Palace of Failed Optimism / Wai Think Tank

The Palace of Failed Optimism by Wai Think Tank Architects is an inverted pyramid, a modular, ever-expandable (fictional) megastructure to store all the big-but-failed architectural utopias of the past, present and future. A tomb, designed by WAI Think Tank, as a giant and growing monument to ideas and ideals that never came true.

Palace of Failed Optimism technical information

A palace for the Malevichs and the Tatlins, for the Moses and the Wrights, for the Le Corbusiers and the Hilberseimers, for the Haussmans and the Cerdas, for the Khidekels and the Chernikovs […], but also for the Speers and the Iofans, for all the dream-makers and the nightmare enforcers, for the geodesic domes and the walled cities, for those who dream of anthropological transformations and radical new beginnings.

– Wai Think Tank Architects

Palace of Failed Optimism Images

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Palace of Failed Optimism Article by Wai Think Tank Architects

They wanted to build one vast barn or hangar, new and shiny, a festive hangar. While we were already under the ruins, the remains of this barn, which had collapsed so spectacularly. We belonged to the end of the epic story. They started the epic and we ended it. We saw the results, whereas they saw only the project. They were at the start, peculiar overture of the symphony, denouement fell to our share.

– Ilya Kabakov 1

Every ideal project implies the destruction of other ideal projects. Since unfeasibility is its main feature, the ideal project must be impossible to achieve. The more absurd the proportion of the ideal project, the more powerful its strength. Because the history of the ideal project is written with blood and gun powder, someone finally decided to build a place for it. A building where ideal projects could not only coexist, but where they could harmlessly flourish. The building implied the victory of humankind by defeating the ideal project. It was conceived after realizing that failed optimism due to stagnating idealism, led to the vanishing of ambition and therefore the salvation of the world as ‘we know it’; architecture as ultimate preservation.

Every optimistic project deserves an afterlife. Instead of using the world as a canvas to draw the utopian picture, a special place could be designated where no dream can ever be dangerous enough. Fueled by eschatological fears and an addiction for new beginnings, the new palace was the concretization of a contemporary tragedy; always contemporary, forever tragic. It forecast humankind’s eternal predicament: ideology as prognosis, orthodoxy as resistance. Faustian perversity in architectural form, the building was a structural Pandora’s Box,a cynical museum of philistinism; architecture as ultimate conformism.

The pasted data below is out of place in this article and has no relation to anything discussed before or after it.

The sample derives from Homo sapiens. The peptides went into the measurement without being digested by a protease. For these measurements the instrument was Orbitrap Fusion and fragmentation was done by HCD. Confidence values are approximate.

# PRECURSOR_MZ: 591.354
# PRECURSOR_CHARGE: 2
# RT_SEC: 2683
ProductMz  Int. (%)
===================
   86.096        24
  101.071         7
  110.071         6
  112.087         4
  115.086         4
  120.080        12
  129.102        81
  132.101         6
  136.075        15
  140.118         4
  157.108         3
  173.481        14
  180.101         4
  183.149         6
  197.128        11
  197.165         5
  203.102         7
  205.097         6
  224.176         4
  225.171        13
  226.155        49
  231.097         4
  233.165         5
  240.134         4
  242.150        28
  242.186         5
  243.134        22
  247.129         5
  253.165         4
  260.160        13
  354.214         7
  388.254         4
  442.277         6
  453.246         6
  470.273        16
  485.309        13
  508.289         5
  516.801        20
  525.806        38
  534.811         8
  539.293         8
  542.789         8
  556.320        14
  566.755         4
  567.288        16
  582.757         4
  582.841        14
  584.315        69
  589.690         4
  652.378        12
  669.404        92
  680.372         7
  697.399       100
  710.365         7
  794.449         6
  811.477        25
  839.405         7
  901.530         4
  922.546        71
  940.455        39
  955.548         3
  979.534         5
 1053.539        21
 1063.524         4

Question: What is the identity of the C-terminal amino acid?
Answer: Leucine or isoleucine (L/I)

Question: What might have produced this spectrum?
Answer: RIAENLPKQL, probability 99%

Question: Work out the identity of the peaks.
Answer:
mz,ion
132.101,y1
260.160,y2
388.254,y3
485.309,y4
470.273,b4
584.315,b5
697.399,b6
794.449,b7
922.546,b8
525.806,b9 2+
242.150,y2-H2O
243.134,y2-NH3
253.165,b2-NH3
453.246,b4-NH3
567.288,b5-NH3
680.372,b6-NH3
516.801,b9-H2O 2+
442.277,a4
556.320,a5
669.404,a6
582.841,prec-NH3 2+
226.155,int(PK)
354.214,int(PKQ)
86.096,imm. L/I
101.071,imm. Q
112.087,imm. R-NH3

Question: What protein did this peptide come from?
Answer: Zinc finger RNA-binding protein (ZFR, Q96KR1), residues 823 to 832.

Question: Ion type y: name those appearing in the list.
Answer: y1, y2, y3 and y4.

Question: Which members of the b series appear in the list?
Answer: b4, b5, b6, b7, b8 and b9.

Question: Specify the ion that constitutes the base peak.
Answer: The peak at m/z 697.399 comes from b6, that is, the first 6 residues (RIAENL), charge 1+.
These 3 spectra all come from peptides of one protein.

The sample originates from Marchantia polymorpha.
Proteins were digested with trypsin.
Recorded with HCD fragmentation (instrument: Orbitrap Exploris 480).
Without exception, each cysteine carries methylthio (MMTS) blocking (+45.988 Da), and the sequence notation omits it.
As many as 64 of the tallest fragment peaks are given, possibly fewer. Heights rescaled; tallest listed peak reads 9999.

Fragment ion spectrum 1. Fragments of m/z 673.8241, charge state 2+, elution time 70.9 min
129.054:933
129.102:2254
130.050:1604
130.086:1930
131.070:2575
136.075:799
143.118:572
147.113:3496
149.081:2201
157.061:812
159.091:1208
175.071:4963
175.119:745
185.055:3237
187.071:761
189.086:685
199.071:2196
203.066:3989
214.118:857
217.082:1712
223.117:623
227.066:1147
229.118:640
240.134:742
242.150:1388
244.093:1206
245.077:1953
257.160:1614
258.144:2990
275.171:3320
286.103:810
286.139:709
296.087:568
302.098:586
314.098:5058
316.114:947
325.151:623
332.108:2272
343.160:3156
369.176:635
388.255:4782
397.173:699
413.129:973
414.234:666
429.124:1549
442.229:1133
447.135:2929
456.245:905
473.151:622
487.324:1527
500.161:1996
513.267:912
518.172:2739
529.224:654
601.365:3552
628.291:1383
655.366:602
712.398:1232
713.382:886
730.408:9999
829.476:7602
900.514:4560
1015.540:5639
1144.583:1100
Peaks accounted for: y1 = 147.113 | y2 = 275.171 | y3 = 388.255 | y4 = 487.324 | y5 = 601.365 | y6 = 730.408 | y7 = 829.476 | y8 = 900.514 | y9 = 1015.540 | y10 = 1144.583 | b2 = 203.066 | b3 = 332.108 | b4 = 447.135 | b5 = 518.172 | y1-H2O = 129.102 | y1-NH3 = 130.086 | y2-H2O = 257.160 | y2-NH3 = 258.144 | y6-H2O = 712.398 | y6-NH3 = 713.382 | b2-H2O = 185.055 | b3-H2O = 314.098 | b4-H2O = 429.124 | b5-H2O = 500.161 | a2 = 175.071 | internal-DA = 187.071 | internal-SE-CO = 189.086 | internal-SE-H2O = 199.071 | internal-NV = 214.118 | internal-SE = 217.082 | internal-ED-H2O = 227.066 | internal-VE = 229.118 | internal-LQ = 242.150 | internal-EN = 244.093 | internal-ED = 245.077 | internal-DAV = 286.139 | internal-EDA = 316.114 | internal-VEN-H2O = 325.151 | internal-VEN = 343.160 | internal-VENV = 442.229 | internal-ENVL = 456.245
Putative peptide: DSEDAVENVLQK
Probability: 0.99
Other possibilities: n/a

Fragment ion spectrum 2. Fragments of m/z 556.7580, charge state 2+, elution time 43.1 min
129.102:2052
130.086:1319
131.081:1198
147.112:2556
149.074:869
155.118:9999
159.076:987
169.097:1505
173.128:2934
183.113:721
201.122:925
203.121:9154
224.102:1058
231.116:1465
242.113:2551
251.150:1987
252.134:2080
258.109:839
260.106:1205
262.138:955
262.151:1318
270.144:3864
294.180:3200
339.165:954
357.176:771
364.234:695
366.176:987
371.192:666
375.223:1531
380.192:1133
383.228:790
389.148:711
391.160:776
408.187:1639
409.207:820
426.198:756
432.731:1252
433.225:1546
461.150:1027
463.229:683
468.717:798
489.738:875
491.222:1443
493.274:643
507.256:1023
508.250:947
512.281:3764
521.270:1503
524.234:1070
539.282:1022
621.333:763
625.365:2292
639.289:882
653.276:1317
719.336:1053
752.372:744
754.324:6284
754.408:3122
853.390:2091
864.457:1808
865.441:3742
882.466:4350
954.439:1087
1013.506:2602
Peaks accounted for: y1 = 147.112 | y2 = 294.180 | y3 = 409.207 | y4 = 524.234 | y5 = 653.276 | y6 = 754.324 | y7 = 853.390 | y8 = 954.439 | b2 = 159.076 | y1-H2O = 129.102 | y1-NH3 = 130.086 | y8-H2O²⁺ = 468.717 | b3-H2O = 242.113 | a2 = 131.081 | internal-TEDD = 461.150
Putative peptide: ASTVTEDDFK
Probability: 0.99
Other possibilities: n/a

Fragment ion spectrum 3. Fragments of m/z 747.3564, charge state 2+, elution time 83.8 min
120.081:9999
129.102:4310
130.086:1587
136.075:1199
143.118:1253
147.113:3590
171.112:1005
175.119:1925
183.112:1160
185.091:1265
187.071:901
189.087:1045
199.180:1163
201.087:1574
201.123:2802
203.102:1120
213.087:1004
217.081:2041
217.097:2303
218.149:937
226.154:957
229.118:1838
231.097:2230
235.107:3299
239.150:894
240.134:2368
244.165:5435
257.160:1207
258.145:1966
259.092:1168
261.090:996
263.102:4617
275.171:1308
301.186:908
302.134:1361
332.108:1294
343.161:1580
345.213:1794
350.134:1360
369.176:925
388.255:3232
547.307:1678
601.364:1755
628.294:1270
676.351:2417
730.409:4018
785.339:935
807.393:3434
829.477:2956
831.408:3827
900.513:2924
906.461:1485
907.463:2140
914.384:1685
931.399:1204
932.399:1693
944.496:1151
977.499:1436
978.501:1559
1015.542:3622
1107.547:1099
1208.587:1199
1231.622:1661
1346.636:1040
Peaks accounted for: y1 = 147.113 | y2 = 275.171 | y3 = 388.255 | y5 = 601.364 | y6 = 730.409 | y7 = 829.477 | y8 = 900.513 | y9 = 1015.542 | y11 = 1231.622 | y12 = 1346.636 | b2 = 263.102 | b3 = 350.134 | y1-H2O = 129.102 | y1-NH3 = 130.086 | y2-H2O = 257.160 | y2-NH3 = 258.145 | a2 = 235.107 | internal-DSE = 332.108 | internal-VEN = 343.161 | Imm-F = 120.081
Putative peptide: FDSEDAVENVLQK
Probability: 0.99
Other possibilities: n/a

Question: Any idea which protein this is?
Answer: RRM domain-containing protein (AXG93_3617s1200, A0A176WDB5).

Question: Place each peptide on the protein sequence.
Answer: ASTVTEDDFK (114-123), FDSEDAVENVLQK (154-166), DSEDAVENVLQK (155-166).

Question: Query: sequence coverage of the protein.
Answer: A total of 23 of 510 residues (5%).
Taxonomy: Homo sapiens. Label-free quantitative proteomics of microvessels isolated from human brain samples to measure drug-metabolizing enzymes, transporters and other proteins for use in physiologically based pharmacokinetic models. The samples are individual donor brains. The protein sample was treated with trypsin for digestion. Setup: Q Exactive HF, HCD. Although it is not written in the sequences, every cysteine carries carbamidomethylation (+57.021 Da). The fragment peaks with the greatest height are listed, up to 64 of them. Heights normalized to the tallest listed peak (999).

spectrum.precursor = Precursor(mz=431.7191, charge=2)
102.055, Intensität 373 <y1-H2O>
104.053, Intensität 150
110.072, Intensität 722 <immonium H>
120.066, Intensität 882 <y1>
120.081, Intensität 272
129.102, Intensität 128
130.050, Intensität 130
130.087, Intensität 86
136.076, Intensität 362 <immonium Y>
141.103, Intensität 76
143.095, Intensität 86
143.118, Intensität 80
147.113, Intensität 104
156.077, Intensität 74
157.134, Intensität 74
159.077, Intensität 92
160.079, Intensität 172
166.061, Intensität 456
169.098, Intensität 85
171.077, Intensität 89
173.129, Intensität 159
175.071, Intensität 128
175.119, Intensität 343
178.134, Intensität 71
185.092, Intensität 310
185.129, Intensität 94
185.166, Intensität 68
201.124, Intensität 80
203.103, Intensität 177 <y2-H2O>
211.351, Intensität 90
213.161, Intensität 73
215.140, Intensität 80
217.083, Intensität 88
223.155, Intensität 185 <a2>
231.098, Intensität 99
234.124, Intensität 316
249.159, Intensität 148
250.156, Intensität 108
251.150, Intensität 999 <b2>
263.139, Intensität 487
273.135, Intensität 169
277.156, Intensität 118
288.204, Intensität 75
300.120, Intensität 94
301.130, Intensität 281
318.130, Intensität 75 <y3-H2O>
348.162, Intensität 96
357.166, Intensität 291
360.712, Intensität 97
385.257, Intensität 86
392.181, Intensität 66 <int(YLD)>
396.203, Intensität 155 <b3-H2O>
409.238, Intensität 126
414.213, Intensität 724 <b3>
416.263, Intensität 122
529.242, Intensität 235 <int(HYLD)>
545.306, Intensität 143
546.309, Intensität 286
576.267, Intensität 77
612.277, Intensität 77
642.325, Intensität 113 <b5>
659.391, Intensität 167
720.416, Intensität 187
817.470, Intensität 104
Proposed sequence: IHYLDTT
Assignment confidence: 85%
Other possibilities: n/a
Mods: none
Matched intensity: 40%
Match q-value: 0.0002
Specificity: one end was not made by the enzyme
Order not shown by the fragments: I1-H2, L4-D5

Every lost cause deserves a space to be studied, critically scrutinized. For every uncompromising enterprise, there should be a space for collecting the ungraspable need to rule lives under a cosmic order of divine canon, in the form of black squares and electronic poems, of pyramids, and hexahedrons, of beautifully idealistic master plans and horrifically dreadful concentration camps.

There should be a palace for the Lissitskys and the Kabakovs, for the Malevichs and the Tatlins, for the Moses and the Wrights, for the Le Corbusiers and the Hilberseimers, for the Haussmans and the Cerdas , for the Khidekels and the Chernikovs, for the Chiricos and the Palermos, for the Mendelsohns and the Konwiarz, but also for the Speers and the Iofans, for all the dream-makers and the nightmare enforcers, for the geodesic domes and the walled cities, for those who dream of anthropological transformations and radical new beginnings .

In order to protect humankind from itself a –very big—pavilion was built for the coexistence of opposition and divergence, where form is free of friction and ambition can be manifest as drawings and installations, as pictures hanging from the walls and models on pedestals. A temple for the glorification of disillusionment. A palace for the ultimate ambition; architecture as ultimate absolutism.

Read more in Wai Think Tank webpage

1 Ilya Kabakov, Dimitri Ozerkov, Interview with Ilya and Emilia Kabakov, from Utopia and Reality: El Lissitzky, Ilya and Emilia Kabakov, Exhibition Catalog, (Moscow: The State Hermitage Museum, 2013), 61.

Cite this article: "A Palace of Failed Optimism / Wai Think Tank" in ArchEyes, February 28, 2016, https://archeyes.com/palace-of-failed-optimism-wai-think-tank/.